Scalise talks about his trip to Europe related to Ukraine and concerns about flood insurance at home

House Republican minority whip Steve Scalise of Louisiana discusses his trip to Europe in relation to...
House Republican minority whip Steve Scalise of Louisiana talks about his trip to Europe related to Ukraine and concerns about flood insurance at home.(Source: WVUE)

NEW ORLEANS (WVUE) – GOP House Minority Whip Steve Scalise of Louisiana returned from a recent trip to Eastern Europe related to the Russian invasion of Ukraine and Scalise says Ukraine needs more help as he fights to defend himself.

Scalise discussed her journey with FOX 8 News.

“I met with a lot of our Eastern European allies who are helping Ukraine, especially when you look at Poland. Poland has been playing an incredibly important role in getting military equipment and humanitarian aid into Ukraine so that Zelenskyy and his army can push Russia back, and of course you have seen at this point that Russia has pushed back a lot, but this is not they’re really outflanking back to the east side of the country,” Scalise said.

As part of a congressional delegation, Scalise traveled to Poland and Romania.

“So, we went to Romania and we also met with their leadership to talk about some of the things that they are doing in the southeastern part of Ukraine and I think if you look from the city of Odessa in the southern part of Ukraine all the way to Mariupol , those are the areas that concern me the most right now, especially, you know, Putin has Mariupol completely surrounded and there are probably over 150,000 people in that city and he’s trying to starve them to death,” Scalise said. .

Many Ukrainians are fleeing to Poland as atrocities escalate in their homeland.

“The humane war crimes that we’re seeing and just the brutality of Putin are on display, so we’ve talked about the things that we’ve been able to do to get help, but also what else we can do to get more help for the people of Ukraine,” Scalise said.

While some foreign policy experts say Russia is unlikely to hand over Vladimir Putin to stand trial as a war criminal, Scalise agrees with those who say evidence-gathering remains important.

“I think it’s very important to document what’s going on there and we talked to people when we were in Poland, some Ukrainians who are in Poland right now trying to help lead some of the relief efforts and we talked to them about how important document is. because you go back to NAZI Germany if that wasn’t so well documented the world still today remembers what kind of evil Hitler was and Putin should be viewed the same way,” Scalise said.

Ukraine wants the US and NATO to provide a no-fly zone to block Russia from bombing from the sky, but so far that is impossible.

“If we can get more of that equipment into Ukraine so they can create their own no-fly zone,” Scalise said.

“When you talk to the leaders in Poland and we meet with their prime minister and defense minister, they have some old Russian MIGs that are still very functional and are the kind of things that Ukrainian pilots know how to fly and want. to get them to Ukraine to help them, we would have to stuff them with maybe F-35s, fighter jets made in the United States in Poland, which is a NATO country, as well as in Romania,” Scalise said.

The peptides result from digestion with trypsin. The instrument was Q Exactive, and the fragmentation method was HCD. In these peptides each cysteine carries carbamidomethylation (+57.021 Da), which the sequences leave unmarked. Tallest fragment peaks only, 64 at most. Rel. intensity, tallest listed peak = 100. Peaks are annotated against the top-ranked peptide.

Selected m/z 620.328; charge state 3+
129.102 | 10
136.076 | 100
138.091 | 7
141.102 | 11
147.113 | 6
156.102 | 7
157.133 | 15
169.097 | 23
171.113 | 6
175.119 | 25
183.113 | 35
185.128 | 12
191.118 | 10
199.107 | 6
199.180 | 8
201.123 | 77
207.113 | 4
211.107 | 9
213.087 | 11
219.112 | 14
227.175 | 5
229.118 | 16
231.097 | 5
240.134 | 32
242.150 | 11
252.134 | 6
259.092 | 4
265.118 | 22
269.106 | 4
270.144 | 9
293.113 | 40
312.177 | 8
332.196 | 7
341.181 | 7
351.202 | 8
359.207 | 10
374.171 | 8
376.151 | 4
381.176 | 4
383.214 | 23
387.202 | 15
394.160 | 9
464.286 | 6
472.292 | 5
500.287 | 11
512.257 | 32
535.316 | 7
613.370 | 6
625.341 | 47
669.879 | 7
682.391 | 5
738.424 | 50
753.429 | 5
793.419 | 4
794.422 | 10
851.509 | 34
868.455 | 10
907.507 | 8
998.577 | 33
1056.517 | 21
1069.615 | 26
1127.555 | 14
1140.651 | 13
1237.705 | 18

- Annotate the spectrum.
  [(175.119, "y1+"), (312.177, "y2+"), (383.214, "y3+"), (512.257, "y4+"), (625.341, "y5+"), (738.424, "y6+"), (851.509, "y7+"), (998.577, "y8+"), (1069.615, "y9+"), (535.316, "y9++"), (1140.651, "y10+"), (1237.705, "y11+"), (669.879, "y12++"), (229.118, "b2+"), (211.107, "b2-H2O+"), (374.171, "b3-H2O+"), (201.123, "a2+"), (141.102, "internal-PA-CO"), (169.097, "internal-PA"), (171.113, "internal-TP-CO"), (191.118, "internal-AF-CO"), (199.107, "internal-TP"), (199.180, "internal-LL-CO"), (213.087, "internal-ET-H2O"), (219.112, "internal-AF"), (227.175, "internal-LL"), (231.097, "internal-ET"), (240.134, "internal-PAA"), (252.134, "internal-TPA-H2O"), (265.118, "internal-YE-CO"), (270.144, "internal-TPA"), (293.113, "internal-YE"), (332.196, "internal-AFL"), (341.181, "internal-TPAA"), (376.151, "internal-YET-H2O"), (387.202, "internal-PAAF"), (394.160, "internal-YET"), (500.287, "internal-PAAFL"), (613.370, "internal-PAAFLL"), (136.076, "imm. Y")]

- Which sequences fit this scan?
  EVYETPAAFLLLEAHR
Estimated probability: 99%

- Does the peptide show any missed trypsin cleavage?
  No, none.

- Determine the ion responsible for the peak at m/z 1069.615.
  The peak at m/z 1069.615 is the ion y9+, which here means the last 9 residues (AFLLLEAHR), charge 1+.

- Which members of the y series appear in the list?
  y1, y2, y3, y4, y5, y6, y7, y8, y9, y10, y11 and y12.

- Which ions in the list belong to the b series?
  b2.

In Scalise’s home state of Louisiana, concern is growing over rising flood insurance rates linked to FEMA’s new Risk Rating 2.0 methodology for determining premiums.

“Risk Rating 2.0 is something created entirely by FEMA, not by law,” Scalise said.

He has urged FEMA to be more transparent about the changes and also to stop rate increases.

“I have also expressed that FEMA needs to withdraw it because it is not ready for prime time. When they can’t explain what their policy means, and yet it’s going to have a devastating impact on millions of families across the country, then they shouldn’t go forward,” Scalise said.

But Congress as a whole has not addressed the problems.

“I’ve been saying we have to get real transparency but in the meantime we have to get a long-term reauthorization where Congress can come together to reverse it, but it’s been very difficult. We passed a House bill a few years ago, it didn’t get anywhere in the Senate, so getting a flood insurance bill through Congress is very complicated because there’s bipartisan support and opposition to flood insurance. flooding in DC,” Scalise said.

The rate increases went into effect for new insureds in October and current homeowners with National Flood Insurance Program coverage on April 1 of this year.

“We are now in an area where anyone who gets a new flood insurance policy or renews will see the devastating impacts of Risk Rating 2.0, which is why I think it is putting more pressure on members of Congress across the country to do something and unite,” Scalise said.

Scalise also commented on inflation.

“Most people now recognize that these multi-billion dollar packages from Washington are not the answer, and in fact all that extra money being spent paying people not to work has made inflation worse. What we have to do is open more economies, there is enough data on how to do it safely. Scientists have been saying for a year and a half that kids should go back to schools, more things need to open up, take your precautions, COVID is going to be around, but you need to open things up and get people back to work.”

The unemployment rate in the US is 3.6%.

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